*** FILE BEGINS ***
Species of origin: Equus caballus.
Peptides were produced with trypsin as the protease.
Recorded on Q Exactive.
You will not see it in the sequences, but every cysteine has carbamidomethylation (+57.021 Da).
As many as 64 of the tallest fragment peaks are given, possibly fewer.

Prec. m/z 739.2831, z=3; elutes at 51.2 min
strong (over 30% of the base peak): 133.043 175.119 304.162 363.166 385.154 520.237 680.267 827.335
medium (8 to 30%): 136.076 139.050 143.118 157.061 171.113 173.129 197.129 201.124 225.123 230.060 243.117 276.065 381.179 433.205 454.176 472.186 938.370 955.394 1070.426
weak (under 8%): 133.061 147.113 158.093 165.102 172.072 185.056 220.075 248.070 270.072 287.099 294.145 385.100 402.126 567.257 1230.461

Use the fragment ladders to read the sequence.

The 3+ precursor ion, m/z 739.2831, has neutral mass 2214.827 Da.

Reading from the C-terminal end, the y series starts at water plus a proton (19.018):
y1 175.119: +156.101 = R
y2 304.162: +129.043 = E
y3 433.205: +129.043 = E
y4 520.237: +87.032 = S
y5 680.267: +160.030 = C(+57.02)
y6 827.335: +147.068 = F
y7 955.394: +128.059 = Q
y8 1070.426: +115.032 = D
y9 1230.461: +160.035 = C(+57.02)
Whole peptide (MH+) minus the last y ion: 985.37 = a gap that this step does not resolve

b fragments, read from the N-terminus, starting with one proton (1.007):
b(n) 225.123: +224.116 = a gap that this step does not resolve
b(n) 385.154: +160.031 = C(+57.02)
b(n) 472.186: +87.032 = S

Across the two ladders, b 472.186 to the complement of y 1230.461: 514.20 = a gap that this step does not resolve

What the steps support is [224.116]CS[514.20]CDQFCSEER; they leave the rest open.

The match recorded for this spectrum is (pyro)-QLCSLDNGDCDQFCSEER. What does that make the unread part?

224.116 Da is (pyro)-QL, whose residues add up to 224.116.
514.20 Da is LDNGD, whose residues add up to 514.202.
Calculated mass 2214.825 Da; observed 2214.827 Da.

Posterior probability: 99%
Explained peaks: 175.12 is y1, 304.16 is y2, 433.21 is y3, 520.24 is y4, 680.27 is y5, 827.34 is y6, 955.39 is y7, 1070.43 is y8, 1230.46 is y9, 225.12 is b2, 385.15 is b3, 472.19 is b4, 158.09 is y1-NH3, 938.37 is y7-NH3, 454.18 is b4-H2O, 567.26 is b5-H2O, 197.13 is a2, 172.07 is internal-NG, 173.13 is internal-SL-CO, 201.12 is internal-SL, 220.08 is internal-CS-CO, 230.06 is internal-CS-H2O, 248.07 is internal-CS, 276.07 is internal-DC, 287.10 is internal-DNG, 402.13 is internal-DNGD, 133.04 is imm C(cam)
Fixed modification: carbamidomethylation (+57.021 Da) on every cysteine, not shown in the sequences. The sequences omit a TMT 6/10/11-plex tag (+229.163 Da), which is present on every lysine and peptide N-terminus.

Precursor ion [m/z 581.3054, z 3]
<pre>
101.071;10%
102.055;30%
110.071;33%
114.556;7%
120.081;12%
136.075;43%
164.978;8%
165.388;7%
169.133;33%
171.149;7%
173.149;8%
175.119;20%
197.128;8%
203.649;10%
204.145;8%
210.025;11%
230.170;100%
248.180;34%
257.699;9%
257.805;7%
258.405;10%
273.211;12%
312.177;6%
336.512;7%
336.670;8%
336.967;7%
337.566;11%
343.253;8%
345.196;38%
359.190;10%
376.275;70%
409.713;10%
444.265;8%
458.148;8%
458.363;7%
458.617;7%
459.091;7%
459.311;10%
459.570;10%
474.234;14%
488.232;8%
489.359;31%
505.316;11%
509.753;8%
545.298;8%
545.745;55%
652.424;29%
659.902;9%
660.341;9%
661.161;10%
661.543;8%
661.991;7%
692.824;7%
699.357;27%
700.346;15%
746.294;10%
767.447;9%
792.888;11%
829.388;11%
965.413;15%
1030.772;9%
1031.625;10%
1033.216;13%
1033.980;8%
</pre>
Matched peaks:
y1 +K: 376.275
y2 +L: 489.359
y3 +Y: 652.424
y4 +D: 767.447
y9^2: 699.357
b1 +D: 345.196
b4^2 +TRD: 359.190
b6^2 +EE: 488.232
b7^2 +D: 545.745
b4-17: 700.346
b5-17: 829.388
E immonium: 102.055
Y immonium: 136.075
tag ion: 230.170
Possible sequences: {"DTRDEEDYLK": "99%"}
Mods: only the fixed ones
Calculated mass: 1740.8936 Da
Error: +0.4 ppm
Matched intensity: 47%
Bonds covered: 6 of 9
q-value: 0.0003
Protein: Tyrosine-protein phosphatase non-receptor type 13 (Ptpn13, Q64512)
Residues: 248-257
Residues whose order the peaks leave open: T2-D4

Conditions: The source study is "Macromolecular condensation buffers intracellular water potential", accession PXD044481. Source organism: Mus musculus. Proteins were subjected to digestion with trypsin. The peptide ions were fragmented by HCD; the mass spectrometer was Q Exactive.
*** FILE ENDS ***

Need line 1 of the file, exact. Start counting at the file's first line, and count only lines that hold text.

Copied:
Species of origin: Equus caballus.